Let’s learn the American lesson on standardisation

As Brits, we tend to resist admitting we can learn much from the Americans, particularly at the moment.

But when it comes to the mortgage world, we have to acknowledge that they are ahead of us in many areas. Realising the important role that greater standardisation can play is one lesson we should learn.

Standardisation could be applied to various aspects of our own mortgage industry, bringing significant gains in efficiency and transparency. These gains would benefit borrowers, lenders, brokers and investors.

In the US, organisations have been set up specifically to agree on recognised standards. Freddie Mac and Fannie Mae, government sponsored organisations that operate in the secondary market, often help to drive standardisation throughout the industry.

But lenders have also realised the benefits. For example, the Mortgage Industry Standards Maintenance Organisation is an outfit that was founded by mortgage lenders to agree on electronic commerce standards, allowing for far greater technological innovation.

The higher degree of standardisation in the US allows its primary and secondary mortgage markets to run more efficiently. This standardisation has resulted in recognised definitions of mortgage terms, standard mortgage documentation and underwriting procedures, and an accepted set of information requirements on borrowers and properties.

Also, technological elements such as file-format structures have become accepted by most. This has improved information gathering and eased the way for market players to interact.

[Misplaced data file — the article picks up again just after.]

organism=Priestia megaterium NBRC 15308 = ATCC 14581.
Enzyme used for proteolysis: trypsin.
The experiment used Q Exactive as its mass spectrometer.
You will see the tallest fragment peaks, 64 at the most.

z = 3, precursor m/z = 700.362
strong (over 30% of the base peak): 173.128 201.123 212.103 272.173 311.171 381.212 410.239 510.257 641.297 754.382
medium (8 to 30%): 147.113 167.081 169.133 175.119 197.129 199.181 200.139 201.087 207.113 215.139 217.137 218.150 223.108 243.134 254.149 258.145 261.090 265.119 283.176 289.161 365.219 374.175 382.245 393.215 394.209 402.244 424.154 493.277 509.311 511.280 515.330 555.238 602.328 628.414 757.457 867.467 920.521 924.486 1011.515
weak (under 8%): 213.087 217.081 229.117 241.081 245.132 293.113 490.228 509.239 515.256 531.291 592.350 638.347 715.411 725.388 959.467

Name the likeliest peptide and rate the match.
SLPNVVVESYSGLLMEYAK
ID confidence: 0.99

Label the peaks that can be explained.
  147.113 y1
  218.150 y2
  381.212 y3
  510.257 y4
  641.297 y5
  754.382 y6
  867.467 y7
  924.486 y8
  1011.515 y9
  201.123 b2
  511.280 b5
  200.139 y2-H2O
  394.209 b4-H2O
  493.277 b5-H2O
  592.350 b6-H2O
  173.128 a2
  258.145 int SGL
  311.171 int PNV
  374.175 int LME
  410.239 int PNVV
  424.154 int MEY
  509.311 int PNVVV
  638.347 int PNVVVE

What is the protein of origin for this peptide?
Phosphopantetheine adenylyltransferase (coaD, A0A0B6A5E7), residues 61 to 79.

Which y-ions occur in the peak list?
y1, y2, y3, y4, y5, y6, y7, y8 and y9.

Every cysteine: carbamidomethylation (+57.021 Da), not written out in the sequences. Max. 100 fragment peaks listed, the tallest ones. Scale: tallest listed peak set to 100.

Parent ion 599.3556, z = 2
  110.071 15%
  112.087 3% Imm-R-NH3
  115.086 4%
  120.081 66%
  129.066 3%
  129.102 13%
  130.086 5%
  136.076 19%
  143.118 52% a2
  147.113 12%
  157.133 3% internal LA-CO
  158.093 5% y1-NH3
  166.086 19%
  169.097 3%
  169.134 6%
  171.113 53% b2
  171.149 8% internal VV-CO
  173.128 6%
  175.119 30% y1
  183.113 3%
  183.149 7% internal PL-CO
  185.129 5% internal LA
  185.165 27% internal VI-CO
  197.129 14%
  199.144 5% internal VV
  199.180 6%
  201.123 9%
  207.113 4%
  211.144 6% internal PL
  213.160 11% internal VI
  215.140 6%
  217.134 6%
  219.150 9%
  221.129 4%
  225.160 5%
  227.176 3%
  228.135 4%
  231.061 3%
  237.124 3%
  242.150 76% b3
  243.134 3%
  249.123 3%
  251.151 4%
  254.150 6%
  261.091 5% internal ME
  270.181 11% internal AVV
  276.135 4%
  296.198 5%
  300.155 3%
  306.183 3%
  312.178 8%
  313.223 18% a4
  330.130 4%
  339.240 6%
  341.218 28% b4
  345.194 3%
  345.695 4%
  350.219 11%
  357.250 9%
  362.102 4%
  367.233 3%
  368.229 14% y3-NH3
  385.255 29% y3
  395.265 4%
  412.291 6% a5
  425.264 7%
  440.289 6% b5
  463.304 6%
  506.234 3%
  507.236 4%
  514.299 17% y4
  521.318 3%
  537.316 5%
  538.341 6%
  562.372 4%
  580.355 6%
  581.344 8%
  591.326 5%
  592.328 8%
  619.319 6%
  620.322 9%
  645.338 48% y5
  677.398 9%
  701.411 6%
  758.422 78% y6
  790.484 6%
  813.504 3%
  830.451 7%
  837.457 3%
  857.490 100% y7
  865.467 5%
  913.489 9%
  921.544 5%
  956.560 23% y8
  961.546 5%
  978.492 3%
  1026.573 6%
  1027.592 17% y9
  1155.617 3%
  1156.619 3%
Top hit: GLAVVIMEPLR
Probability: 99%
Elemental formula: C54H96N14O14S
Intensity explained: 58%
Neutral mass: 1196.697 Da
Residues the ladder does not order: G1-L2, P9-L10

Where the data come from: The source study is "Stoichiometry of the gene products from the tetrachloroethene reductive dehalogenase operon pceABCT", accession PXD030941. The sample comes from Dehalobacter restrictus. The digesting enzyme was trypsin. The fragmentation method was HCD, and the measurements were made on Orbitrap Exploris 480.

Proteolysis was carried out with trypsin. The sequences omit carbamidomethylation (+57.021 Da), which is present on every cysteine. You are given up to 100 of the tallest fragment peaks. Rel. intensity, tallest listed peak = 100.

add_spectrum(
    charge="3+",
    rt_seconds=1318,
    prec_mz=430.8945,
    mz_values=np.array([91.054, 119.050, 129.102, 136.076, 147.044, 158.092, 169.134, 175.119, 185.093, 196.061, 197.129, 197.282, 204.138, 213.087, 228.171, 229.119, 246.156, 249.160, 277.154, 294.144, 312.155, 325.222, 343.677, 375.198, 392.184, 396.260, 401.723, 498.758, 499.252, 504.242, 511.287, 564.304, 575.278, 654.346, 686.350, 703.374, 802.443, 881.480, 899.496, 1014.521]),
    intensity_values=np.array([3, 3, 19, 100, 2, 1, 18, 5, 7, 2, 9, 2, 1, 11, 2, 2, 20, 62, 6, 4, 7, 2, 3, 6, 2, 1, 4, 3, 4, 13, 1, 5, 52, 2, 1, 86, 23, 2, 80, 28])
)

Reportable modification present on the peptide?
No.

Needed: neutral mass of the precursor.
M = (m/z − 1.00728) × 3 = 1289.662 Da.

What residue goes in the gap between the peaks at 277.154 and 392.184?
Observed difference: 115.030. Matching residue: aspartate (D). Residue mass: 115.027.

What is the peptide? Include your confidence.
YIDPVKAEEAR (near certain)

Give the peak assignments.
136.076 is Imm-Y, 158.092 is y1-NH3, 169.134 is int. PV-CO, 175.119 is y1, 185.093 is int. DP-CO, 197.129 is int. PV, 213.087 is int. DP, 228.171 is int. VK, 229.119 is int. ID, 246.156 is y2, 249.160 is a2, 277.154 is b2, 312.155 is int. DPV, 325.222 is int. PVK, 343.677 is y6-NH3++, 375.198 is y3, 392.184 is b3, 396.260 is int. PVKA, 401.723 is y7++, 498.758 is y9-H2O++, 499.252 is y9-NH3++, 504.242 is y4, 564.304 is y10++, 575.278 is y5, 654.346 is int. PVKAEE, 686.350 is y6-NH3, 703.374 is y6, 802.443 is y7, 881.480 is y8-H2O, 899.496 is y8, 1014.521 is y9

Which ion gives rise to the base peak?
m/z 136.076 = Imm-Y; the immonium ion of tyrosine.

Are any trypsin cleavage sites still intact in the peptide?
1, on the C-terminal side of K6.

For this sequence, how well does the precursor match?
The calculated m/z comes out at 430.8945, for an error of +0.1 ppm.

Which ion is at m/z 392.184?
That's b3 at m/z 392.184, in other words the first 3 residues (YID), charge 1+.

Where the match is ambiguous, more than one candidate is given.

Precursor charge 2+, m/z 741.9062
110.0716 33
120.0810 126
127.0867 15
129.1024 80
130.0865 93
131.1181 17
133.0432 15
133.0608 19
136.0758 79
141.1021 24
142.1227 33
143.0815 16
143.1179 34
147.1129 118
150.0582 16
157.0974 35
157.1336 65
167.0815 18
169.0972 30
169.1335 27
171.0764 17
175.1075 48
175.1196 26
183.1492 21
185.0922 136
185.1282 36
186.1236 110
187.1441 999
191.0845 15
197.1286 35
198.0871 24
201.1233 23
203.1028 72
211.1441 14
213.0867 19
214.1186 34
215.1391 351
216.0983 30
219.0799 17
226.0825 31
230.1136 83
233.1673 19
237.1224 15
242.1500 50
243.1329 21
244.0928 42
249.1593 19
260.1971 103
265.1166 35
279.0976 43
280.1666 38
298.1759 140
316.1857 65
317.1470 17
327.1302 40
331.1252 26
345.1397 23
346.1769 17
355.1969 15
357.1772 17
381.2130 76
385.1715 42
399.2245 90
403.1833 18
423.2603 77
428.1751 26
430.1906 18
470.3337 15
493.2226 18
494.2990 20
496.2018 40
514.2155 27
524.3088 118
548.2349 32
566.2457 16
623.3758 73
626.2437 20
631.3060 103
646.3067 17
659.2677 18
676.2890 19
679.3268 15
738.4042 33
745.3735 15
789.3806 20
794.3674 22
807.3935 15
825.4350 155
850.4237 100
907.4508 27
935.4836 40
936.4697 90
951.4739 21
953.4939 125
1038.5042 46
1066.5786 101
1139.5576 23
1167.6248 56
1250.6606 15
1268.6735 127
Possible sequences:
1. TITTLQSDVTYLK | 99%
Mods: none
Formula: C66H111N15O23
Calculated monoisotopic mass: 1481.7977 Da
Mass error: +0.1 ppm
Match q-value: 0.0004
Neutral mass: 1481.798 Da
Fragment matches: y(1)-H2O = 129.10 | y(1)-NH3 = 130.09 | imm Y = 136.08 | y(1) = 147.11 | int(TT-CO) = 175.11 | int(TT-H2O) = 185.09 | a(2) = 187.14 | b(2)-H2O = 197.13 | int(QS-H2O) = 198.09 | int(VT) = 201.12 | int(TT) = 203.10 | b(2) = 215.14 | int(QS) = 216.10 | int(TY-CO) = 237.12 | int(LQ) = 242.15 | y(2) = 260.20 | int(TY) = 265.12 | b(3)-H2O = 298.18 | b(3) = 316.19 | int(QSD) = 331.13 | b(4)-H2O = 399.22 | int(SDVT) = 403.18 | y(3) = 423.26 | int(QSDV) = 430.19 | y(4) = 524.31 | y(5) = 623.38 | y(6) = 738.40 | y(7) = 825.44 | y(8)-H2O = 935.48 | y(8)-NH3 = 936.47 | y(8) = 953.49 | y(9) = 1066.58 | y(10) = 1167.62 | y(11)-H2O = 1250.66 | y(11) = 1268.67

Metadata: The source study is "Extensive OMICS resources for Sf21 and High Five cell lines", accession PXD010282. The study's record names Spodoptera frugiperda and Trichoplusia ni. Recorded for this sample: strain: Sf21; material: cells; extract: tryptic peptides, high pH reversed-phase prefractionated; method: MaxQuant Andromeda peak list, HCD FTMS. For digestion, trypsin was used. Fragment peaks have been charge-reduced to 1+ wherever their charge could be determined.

For example, dealings between brokers and lenders would become far more efficient in this country if a recognised set of documentation and information requirements could be agreed upon. In particular, with the right software, brokers would only have to key in information about the borrower once in order to make electronic applications to a range of lenders.

Crucially, standardisation in the US has allowed for the greater automation of mortgage processes and a more widespread use of technology.

Through the extensive use of specialist software, automated underwriting has enabled lenders to cut the time and cost needed to approve and close loans. And the servicing of loans has benefited too. The improvements in efficiency from such innovations over here would be considerable.

A higher degree of standardisation could also have advantages in the secondary market. The setting of recognised norms in terms of portfolio definitions and information requirements would make risk assessment quicker and easier.

And the trading of portfolios between companies could be made significantly easier. Instead of whole loan transactions taking weeks or even months, they could take place in hours or minutes.

Standardisation has an image problem with some in our market. It can be crudely associated with over-regulation, lack of diversity and product commoditisation.

But a look at the US shows this to be unfair. Standardisation is occurring slowly in some areas of the British mortgage industry, helped by lender and government action, but it should be coming along a lot quicker. This is one American lesson we could all benefit from learning.